Janet R. Wojcik, Ph.D., FACSM |
The National Oceanic Atmospheric Association Administration has just released data that show that May 2018 was the hottest May on record at an average of 65.4 degrees Fahrenheit. Every state in the U.S. reported record temperatures, and there were 8,540 record highs recorded in May. The record high of 100 degrees Fahrenheit occurred in Minneapolis on May 28, 2018, when many attendees started to arrive for the 65th ACSM Annual Meeting.
Higher temperatures lead to higher ground level ozone, which is a pollutant that affects everyone, especially people who live in urban areas. Cities are growing in population, especially in certain parts of the U.S. where rapid increases in population lead to more cars on the roads. Motor vehicle traffic is concentrated along highways and major urban thoroughfares. Increased temperature and ground level ozone lead to poor air quality, leading to more air quality action alert days (Code Orange or Code Red) where outdoor activities need to be limited either for sensitive groups or for all. The populations most affected are persons of lower socioeconomic status, minority populations, children, senior adults, and persons with chronic diseases. Air pollution and high ground level ozone can promote asthma attacks and cause direct damage to blood vessels, making persons with heart disease vulnerable to heart attack and stroke. These challenges are not limited to the U.S. in that poor air quality, climate change, and its effects on health are global problems.
The World Health Organization advocates that by addressing and investing in active transportation, municipalities can address air quality, climate change, and health equity. Walking, bicycling, and use of public transportation reduce vehicle emissions that add to pollution and ground level ozone while increasing the health of the active transport participants. Planting more trees not only leads to increased neighborhood aesthetics, the increased shade helps lower ambient temperatures for those persons walking and biking to help reduce urban heat island effects. Trees can capture both carbon dioxide and ozone. If municipal leaders emphasize active transport and aesthetic walking and biking routes they will help mitigate some of the effects of climate change, including its effects on air pollution, while promoting physical activity and health equity. As leading experts in sports, exercise, health, medicine, and physical activity, it is important that we collaborate and advocate for active transport as a way to improve air quality and reduce the effects of climate change for everyone.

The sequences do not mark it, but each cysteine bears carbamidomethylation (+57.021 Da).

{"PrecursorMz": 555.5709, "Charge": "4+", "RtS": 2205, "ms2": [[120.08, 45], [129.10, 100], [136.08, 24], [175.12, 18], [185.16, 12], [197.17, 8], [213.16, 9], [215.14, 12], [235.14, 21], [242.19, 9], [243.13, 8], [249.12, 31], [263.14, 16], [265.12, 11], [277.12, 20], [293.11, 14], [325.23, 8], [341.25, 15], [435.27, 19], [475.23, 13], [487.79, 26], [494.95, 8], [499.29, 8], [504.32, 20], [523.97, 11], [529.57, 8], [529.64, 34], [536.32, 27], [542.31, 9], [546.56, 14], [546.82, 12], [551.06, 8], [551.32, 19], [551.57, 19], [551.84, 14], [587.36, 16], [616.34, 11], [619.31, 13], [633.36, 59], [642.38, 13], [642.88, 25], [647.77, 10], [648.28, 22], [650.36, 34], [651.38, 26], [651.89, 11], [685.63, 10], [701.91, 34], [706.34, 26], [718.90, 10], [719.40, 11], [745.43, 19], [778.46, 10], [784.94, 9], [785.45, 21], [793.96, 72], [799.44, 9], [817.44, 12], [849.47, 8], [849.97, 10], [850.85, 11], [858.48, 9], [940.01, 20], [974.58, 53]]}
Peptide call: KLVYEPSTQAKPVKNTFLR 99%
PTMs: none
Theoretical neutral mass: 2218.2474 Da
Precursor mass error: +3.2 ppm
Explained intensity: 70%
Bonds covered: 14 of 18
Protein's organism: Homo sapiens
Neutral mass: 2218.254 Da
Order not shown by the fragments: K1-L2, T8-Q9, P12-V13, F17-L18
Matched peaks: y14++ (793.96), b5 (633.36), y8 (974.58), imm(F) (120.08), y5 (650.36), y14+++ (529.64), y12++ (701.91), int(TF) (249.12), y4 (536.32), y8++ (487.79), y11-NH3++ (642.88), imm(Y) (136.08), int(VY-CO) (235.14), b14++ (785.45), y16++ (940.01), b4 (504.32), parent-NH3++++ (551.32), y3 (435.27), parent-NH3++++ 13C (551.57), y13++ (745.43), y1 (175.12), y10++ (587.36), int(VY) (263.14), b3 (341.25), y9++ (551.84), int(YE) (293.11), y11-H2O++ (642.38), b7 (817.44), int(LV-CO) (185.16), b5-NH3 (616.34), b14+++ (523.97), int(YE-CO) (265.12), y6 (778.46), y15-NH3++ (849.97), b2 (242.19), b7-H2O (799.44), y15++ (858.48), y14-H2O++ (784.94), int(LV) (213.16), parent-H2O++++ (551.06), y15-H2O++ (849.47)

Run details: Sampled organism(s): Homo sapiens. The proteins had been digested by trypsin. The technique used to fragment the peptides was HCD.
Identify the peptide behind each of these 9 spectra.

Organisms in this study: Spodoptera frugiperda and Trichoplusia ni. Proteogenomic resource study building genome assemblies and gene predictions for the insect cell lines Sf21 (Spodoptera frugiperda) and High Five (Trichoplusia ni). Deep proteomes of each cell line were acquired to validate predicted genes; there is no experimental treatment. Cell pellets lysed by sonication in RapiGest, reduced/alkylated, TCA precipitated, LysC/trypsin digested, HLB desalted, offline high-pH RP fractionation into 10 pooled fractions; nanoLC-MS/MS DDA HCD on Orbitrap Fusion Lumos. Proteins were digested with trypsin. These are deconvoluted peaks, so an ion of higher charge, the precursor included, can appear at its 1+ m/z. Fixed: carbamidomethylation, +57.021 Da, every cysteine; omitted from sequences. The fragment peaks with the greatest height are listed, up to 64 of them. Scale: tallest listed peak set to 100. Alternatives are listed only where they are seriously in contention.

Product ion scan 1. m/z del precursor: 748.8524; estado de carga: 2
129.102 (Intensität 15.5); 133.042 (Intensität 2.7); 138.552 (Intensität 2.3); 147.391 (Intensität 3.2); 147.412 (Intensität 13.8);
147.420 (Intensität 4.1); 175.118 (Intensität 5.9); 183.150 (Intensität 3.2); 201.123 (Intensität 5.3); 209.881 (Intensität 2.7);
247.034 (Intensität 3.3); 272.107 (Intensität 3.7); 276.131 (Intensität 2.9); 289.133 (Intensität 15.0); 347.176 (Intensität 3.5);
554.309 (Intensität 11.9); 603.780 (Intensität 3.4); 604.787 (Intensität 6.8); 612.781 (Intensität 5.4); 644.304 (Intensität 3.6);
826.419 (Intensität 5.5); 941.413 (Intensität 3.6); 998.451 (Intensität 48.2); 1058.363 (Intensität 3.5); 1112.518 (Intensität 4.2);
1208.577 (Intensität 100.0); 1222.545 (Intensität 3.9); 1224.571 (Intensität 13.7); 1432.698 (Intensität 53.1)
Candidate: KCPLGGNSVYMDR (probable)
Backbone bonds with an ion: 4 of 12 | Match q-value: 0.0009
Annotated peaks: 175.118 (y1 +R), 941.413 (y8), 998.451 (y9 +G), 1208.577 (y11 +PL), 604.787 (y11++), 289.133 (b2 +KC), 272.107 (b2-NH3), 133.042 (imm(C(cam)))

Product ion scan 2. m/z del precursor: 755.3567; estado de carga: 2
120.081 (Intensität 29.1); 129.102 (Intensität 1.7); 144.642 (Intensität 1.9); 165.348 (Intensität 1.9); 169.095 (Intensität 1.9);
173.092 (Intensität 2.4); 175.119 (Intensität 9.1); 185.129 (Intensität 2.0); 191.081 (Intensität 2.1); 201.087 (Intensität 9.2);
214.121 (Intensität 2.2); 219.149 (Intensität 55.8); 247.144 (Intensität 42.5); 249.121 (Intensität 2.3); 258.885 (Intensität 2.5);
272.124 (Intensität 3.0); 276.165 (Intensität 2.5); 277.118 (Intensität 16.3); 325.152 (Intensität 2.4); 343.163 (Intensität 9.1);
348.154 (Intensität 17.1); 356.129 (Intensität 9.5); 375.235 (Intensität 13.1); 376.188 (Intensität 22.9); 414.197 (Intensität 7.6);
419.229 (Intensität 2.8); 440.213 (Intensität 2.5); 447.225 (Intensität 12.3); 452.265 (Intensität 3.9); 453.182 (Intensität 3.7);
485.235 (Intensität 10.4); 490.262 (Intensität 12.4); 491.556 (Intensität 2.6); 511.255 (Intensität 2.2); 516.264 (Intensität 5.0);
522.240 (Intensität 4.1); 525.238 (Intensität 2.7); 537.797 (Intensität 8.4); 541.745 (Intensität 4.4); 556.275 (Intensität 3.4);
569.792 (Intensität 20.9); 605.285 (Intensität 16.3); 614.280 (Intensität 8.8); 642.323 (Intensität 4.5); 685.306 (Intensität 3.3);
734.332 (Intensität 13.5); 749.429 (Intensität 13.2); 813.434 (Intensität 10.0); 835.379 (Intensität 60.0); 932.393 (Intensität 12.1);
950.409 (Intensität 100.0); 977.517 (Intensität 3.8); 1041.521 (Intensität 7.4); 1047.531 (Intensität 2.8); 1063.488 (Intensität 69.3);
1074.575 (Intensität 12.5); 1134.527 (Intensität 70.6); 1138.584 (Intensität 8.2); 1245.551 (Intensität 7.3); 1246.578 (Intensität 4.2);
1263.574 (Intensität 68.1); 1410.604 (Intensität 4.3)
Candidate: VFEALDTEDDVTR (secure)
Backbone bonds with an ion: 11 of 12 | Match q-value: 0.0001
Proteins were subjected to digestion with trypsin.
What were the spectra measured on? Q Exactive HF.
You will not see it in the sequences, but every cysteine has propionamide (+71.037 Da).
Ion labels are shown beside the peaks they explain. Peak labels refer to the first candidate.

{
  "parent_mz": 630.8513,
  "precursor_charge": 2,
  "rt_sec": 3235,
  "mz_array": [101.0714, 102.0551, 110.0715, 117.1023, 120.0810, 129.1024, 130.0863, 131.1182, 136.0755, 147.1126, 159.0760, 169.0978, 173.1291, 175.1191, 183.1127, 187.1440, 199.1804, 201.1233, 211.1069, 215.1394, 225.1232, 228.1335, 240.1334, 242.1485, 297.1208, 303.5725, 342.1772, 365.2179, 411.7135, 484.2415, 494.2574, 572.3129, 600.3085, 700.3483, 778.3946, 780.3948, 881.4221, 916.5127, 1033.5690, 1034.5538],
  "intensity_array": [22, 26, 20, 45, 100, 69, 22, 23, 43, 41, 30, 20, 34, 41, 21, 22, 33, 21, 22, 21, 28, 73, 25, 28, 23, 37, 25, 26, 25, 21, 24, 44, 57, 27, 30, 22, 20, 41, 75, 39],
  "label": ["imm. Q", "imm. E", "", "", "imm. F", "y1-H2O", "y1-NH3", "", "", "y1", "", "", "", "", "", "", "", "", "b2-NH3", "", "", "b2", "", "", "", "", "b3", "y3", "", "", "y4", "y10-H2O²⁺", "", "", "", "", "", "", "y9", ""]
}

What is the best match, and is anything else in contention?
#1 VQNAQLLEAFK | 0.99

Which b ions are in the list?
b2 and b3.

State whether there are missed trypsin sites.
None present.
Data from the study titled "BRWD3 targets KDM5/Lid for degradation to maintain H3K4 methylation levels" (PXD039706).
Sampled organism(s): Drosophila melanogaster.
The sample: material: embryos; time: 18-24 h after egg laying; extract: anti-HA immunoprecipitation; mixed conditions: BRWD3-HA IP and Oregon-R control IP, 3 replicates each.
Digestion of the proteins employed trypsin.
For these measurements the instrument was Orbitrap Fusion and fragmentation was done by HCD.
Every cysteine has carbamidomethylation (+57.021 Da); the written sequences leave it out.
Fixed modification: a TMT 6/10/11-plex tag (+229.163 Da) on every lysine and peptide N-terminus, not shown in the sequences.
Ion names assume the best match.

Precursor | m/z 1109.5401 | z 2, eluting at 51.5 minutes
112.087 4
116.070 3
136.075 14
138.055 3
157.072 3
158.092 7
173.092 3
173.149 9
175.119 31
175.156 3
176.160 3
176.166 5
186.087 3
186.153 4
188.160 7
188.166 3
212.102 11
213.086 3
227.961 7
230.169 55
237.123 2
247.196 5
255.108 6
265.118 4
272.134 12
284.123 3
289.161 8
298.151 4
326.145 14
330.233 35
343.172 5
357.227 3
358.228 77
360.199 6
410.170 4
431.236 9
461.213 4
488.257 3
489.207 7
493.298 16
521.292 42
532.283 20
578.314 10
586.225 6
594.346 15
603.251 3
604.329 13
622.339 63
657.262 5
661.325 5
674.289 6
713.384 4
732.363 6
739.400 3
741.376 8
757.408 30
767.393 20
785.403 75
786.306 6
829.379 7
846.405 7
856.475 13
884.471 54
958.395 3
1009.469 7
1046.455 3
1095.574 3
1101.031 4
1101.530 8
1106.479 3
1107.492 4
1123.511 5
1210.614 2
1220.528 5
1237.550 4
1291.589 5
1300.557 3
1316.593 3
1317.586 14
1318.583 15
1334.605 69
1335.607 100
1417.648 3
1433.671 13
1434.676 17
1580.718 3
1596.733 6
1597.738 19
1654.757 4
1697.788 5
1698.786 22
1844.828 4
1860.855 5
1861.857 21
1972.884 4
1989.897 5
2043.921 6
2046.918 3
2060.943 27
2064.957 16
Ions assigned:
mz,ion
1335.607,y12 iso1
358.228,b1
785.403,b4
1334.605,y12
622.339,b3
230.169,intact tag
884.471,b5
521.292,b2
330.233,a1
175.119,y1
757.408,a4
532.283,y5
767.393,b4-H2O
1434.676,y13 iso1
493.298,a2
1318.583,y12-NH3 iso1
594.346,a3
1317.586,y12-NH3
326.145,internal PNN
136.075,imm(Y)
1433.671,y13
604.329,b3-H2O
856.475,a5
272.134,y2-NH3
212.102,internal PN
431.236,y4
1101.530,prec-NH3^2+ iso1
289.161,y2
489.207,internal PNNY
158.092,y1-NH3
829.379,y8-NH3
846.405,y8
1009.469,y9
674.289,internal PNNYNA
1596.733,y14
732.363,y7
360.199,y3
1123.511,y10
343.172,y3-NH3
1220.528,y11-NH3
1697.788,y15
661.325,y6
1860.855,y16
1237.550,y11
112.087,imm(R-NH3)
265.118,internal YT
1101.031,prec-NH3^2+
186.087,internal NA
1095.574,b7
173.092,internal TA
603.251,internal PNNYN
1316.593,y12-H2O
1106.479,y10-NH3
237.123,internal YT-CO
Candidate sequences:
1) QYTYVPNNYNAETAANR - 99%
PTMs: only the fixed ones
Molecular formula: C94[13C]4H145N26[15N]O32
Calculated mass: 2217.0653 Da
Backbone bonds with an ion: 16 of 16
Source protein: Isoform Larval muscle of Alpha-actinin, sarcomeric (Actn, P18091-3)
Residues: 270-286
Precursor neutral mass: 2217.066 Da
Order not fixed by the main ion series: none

Janet R. Wojcik, Ph.D., FACSM, ACSM-EP, ACSM/ACS CET
Associate Professor and Program Director, Exercise Science
Chair, ActivEarth Task Force